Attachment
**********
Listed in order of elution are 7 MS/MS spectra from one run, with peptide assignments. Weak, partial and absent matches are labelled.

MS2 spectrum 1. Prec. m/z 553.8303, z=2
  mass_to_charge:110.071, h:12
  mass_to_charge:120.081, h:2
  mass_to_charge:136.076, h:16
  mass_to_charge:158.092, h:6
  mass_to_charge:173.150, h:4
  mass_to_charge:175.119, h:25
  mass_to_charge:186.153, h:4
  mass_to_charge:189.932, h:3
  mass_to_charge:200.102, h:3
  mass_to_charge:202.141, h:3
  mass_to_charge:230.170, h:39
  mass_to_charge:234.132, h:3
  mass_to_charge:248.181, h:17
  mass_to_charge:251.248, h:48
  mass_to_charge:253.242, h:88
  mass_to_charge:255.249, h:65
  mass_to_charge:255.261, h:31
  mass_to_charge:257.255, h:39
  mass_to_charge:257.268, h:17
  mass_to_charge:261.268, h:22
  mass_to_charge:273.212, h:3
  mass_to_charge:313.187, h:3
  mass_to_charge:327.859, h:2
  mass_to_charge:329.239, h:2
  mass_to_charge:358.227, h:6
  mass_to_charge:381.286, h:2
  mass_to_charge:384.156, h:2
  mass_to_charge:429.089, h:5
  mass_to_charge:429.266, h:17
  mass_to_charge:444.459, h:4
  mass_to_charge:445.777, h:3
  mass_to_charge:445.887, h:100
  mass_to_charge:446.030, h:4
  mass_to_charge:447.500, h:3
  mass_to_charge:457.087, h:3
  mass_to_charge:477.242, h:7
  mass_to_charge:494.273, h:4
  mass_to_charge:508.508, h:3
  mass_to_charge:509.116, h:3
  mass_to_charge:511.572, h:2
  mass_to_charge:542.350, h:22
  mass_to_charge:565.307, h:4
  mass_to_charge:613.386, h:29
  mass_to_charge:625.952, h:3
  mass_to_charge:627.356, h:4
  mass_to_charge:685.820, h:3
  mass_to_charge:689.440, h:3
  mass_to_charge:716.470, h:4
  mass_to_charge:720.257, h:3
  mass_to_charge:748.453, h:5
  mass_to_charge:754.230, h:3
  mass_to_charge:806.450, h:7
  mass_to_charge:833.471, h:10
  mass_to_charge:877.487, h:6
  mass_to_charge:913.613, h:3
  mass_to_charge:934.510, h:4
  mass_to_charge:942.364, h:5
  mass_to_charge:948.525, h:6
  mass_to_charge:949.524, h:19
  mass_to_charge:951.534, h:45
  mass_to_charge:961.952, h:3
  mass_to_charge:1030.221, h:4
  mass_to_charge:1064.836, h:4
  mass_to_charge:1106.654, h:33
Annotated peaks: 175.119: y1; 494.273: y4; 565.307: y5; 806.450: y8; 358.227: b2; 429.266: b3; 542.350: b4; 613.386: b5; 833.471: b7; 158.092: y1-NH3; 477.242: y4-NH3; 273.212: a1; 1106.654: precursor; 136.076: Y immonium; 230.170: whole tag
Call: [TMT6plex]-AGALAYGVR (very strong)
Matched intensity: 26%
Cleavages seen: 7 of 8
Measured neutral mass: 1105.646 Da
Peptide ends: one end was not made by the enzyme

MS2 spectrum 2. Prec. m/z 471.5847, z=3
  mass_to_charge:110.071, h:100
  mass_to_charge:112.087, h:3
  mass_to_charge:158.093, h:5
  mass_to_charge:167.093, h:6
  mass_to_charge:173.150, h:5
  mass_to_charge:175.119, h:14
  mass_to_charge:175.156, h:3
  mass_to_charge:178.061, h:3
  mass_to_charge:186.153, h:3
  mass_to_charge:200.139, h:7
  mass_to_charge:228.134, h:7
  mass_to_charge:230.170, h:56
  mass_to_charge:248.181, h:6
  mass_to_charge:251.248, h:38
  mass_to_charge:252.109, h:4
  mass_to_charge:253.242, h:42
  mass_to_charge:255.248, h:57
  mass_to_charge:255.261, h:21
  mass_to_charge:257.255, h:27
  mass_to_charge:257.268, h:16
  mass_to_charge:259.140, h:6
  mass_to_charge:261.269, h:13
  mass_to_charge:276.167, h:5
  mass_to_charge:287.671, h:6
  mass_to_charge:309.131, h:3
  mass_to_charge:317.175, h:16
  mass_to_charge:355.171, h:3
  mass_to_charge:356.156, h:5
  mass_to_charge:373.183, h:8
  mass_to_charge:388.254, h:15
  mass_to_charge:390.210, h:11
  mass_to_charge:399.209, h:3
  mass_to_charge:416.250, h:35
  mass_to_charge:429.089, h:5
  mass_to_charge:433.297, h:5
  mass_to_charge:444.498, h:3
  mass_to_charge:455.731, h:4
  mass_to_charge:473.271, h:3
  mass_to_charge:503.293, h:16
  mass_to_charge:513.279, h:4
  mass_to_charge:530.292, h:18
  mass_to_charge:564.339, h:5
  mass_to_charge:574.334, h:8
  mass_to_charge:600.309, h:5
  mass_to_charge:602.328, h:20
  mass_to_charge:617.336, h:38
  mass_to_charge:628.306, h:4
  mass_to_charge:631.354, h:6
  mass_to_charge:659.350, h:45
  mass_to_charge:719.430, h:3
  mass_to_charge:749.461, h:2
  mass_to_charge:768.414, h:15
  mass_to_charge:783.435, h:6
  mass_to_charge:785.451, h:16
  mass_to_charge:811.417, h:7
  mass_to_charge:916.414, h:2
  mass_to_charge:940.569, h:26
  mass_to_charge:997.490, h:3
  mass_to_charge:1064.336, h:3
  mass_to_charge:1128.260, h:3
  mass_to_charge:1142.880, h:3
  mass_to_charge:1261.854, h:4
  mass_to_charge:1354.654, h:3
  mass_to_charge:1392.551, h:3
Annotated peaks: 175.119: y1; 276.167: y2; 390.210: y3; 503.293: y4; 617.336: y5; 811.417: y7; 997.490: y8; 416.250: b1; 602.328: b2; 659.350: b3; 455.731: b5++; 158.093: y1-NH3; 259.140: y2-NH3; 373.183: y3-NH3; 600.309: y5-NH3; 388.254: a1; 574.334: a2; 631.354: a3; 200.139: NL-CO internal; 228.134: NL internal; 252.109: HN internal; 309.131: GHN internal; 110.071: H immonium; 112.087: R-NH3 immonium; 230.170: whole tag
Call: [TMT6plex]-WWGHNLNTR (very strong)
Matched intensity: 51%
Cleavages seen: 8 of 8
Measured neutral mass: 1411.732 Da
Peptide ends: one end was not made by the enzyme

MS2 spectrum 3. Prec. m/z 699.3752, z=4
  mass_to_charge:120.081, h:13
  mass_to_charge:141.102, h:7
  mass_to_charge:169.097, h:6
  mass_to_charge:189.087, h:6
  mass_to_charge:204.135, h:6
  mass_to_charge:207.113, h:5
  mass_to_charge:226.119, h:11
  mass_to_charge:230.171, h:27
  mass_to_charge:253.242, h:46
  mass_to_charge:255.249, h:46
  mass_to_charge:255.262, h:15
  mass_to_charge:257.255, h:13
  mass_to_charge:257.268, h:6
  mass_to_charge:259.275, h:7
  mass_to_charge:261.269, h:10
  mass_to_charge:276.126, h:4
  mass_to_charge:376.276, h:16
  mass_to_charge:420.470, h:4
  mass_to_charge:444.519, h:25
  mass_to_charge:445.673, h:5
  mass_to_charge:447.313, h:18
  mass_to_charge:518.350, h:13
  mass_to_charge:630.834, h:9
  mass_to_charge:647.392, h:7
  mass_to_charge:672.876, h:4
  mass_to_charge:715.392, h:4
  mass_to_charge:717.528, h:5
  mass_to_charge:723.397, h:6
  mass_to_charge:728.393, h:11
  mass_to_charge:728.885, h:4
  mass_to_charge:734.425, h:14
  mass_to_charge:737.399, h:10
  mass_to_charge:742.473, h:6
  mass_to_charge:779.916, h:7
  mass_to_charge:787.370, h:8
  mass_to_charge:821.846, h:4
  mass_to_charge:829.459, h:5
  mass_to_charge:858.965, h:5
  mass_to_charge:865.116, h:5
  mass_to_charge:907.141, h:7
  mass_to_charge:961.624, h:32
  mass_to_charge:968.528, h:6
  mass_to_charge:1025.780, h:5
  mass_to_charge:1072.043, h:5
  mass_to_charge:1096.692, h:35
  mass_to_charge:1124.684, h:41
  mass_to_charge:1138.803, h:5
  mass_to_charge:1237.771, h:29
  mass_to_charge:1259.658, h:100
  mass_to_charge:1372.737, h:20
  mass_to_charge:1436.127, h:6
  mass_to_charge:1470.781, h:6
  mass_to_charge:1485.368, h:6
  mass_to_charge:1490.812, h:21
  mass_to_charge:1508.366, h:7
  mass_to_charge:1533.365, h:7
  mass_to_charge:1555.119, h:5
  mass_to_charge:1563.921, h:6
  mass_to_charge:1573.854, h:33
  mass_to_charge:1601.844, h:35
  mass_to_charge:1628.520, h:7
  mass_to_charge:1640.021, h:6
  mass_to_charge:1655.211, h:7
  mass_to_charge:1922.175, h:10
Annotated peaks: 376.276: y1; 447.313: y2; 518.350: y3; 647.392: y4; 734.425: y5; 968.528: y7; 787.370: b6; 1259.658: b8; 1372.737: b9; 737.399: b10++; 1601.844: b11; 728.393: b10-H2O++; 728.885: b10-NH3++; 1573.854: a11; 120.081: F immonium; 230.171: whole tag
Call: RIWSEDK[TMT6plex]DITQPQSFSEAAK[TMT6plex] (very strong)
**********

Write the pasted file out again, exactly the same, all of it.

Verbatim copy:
Listed in order of elution are 7 MS/MS spectra from one run, with peptide assignments. Weak, partial and absent matches are labelled.

MS2 spectrum 1. Prec. m/z 553.8303, z=2
  mass_to_charge:110.071, h:12
  mass_to_charge:120.081, h:2
  mass_to_charge:136.076, h:16
  mass_to_charge:158.092, h:6
  mass_to_charge:173.150, h:4
  mass_to_charge:175.119, h:25
  mass_to_charge:186.153, h:4
  mass_to_charge:189.932, h:3
  mass_to_charge:200.102, h:3
  mass_to_charge:202.141, h:3
  mass_to_charge:230.170, h:39
  mass_to_charge:234.132, h:3
  mass_to_charge:248.181, h:17
  mass_to_charge:251.248, h:48
  mass_to_charge:253.242, h:88
  mass_to_charge:255.249, h:65
  mass_to_charge:255.261, h:31
  mass_to_charge:257.255, h:39
  mass_to_charge:257.268, h:17
  mass_to_charge:261.268, h:22
  mass_to_charge:273.212, h:3
  mass_to_charge:313.187, h:3
  mass_to_charge:327.859, h:2
  mass_to_charge:329.239, h:2
  mass_to_charge:358.227, h:6
  mass_to_charge:381.286, h:2
  mass_to_charge:384.156, h:2
  mass_to_charge:429.089, h:5
  mass_to_charge:429.266, h:17
  mass_to_charge:444.459, h:4
  mass_to_charge:445.777, h:3
  mass_to_charge:445.887, h:100
  mass_to_charge:446.030, h:4
  mass_to_charge:447.500, h:3
  mass_to_charge:457.087, h:3
  mass_to_charge:477.242, h:7
  mass_to_charge:494.273, h:4
  mass_to_charge:508.508, h:3
  mass_to_charge:509.116, h:3
  mass_to_charge:511.572, h:2
  mass_to_charge:542.350, h:22
  mass_to_charge:565.307, h:4
  mass_to_charge:613.386, h:29
  mass_to_charge:625.952, h:3
  mass_to_charge:627.356, h:4
  mass_to_charge:685.820, h:3
  mass_to_charge:689.440, h:3
  mass_to_charge:716.470, h:4
  mass_to_charge:720.257, h:3
  mass_to_charge:748.453, h:5
  mass_to_charge:754.230, h:3
  mass_to_charge:806.450, h:7
  mass_to_charge:833.471, h:10
  mass_to_charge:877.487, h:6
  mass_to_charge:913.613, h:3
  mass_to_charge:934.510, h:4
  mass_to_charge:942.364, h:5
  mass_to_charge:948.525, h:6
  mass_to_charge:949.524, h:19
  mass_to_charge:951.534, h:45
  mass_to_charge:961.952, h:3
  mass_to_charge:1030.221, h:4
  mass_to_charge:1064.836, h:4
  mass_to_charge:1106.654, h:33
Annotated peaks: 175.119: y1; 494.273: y4; 565.307: y5; 806.450: y8; 358.227: b2; 429.266: b3; 542.350: b4; 613.386: b5; 833.471: b7; 158.092: y1-NH3; 477.242: y4-NH3; 273.212: a1; 1106.654: precursor; 136.076: Y immonium; 230.170: whole tag
Call: [TMT6plex]-AGALAYGVR (very strong)
Matched intensity: 26%
Cleavages seen: 7 of 8
Measured neutral mass: 1105.646 Da
Peptide ends: one end was not made by the enzyme

MS2 spectrum 2. Prec. m/z 471.5847, z=3
  mass_to_charge:110.071, h:100
  mass_to_charge:112.087, h:3
  mass_to_charge:158.093, h:5
  mass_to_charge:167.093, h:6
  mass_to_charge:173.150, h:5
  mass_to_charge:175.119, h:14
  mass_to_charge:175.156, h:3
  mass_to_charge:178.061, h:3
  mass_to_charge:186.153, h:3
  mass_to_charge:200.139, h:7
  mass_to_charge:228.134, h:7
  mass_to_charge:230.170, h:56
  mass_to_charge:248.181, h:6
  mass_to_charge:251.248, h:38
  mass_to_charge:252.109, h:4
  mass_to_charge:253.242, h:42
  mass_to_charge:255.248, h:57
  mass_to_charge:255.261, h:21
  mass_to_charge:257.255, h:27
  mass_to_charge:257.268, h:16
  mass_to_charge:259.140, h:6
  mass_to_charge:261.269, h:13
  mass_to_charge:276.167, h:5
  mass_to_charge:287.671, h:6
  mass_to_charge:309.131, h:3
  mass_to_charge:317.175, h:16
  mass_to_charge:355.171, h:3
  mass_to_charge:356.156, h:5
  mass_to_charge:373.183, h:8
  mass_to_charge:388.254, h:15
  mass_to_charge:390.210, h:11
  mass_to_charge:399.209, h:3
  mass_to_charge:416.250, h:35
  mass_to_charge:429.089, h:5
  mass_to_charge:433.297, h:5
  mass_to_charge:444.498, h:3
  mass_to_charge:455.731, h:4
  mass_to_charge:473.271, h:3
  mass_to_charge:503.293, h:16
  mass_to_charge:513.279, h:4
  mass_to_charge:530.292, h:18
  mass_to_charge:564.339, h:5
  mass_to_charge:574.334, h:8
  mass_to_charge:600.309, h:5
  mass_to_charge:602.328, h:20
  mass_to_charge:617.336, h:38
  mass_to_charge:628.306, h:4
  mass_to_charge:631.354, h:6
  mass_to_charge:659.350, h:45
  mass_to_charge:719.430, h:3
  mass_to_charge:749.461, h:2
  mass_to_charge:768.414, h:15
  mass_to_charge:783.435, h:6
  mass_to_charge:785.451, h:16
  mass_to_charge:811.417, h:7
  mass_to_charge:916.414, h:2
  mass_to_charge:940.569, h:26
  mass_to_charge:997.490, h:3
  mass_to_charge:1064.336, h:3
  mass_to_charge:1128.260, h:3
  mass_to_charge:1142.880, h:3
  mass_to_charge:1261.854, h:4
  mass_to_charge:1354.654, h:3
  mass_to_charge:1392.551, h:3
Annotated peaks: 175.119: y1; 276.167: y2; 390.210: y3; 503.293: y4; 617.336: y5; 811.417: y7; 997.490: y8; 416.250: b1; 602.328: b2; 659.350: b3; 455.731: b5++; 158.093: y1-NH3; 259.140: y2-NH3; 373.183: y3-NH3; 600.309: y5-NH3; 388.254: a1; 574.334: a2; 631.354: a3; 200.139: NL-CO internal; 228.134: NL internal; 252.109: HN internal; 309.131: GHN internal; 110.071: H immonium; 112.087: R-NH3 immonium; 230.170: whole tag
Call: [TMT6plex]-WWGHNLNTR (very strong)
Matched intensity: 51%
Cleavages seen: 8 of 8
Measured neutral mass: 1411.732 Da
Peptide ends: one end was not made by the enzyme

MS2 spectrum 3. Prec. m/z 699.3752, z=4
  mass_to_charge:120.081, h:13
  mass_to_charge:141.102, h:7
  mass_to_charge:169.097, h:6
  mass_to_charge:189.087, h:6
  mass_to_charge:204.135, h:6
  mass_to_charge:207.113, h:5
  mass_to_charge:226.119, h:11
  mass_to_charge:230.171, h:27
  mass_to_charge:253.242, h:46
  mass_to_charge:255.249, h:46
  mass_to_charge:255.262, h:15
  mass_to_charge:257.255, h:13
  mass_to_charge:257.268, h:6
  mass_to_charge:259.275, h:7
  mass_to_charge:261.269, h:10
  mass_to_charge:276.126, h:4
  mass_to_charge:376.276, h:16
  mass_to_charge:420.470, h:4
  mass_to_charge:444.519, h:25
  mass_to_charge:445.673, h:5
  mass_to_charge:447.313, h:18
  mass_to_charge:518.350, h:13
  mass_to_charge:630.834, h:9
  mass_to_charge:647.392, h:7
  mass_to_charge:672.876, h:4
  mass_to_charge:715.392, h:4
  mass_to_charge:717.528, h:5
  mass_to_charge:723.397, h:6
  mass_to_charge:728.393, h:11
  mass_to_charge:728.885, h:4
  mass_to_charge:734.425, h:14
  mass_to_charge:737.399, h:10
  mass_to_charge:742.473, h:6
  mass_to_charge:779.916, h:7
  mass_to_charge:787.370, h:8
  mass_to_charge:821.846, h:4
  mass_to_charge:829.459, h:5
  mass_to_charge:858.965, h:5
  mass_to_charge:865.116, h:5
  mass_to_charge:907.141, h:7
  mass_to_charge:961.624, h:32
  mass_to_charge:968.528, h:6
  mass_to_charge:1025.780, h:5
  mass_to_charge:1072.043, h:5
  mass_to_charge:1096.692, h:35
  mass_to_charge:1124.684, h:41
  mass_to_charge:1138.803, h:5
  mass_to_charge:1237.771, h:29
  mass_to_charge:1259.658, h:100
  mass_to_charge:1372.737, h:20
  mass_to_charge:1436.127, h:6
  mass_to_charge:1470.781, h:6
  mass_to_charge:1485.368, h:6
  mass_to_charge:1490.812, h:21
  mass_to_charge:1508.366, h:7
  mass_to_charge:1533.365, h:7
  mass_to_charge:1555.119, h:5
  mass_to_charge:1563.921, h:6
  mass_to_charge:1573.854, h:33
  mass_to_charge:1601.844, h:35
  mass_to_charge:1628.520, h:7
  mass_to_charge:1640.021, h:6
  mass_to_charge:1655.211, h:7
  mass_to_charge:1922.175, h:10
Annotated peaks: 376.276: y1; 447.313: y2; 518.350: y3; 647.392: y4; 734.425: y5; 968.528: y7; 787.370: b6; 1259.658: b8; 1372.737: b9; 737.399: b10++; 1601.844: b11; 728.393: b10-H2O++; 728.885: b10-NH3++; 1573.854: a11; 120.081: F immonium; 230.171: whole tag
Call: RIWSEDK[TMT6plex]DITQPQSFSEAAK[TMT6plex] (very strong)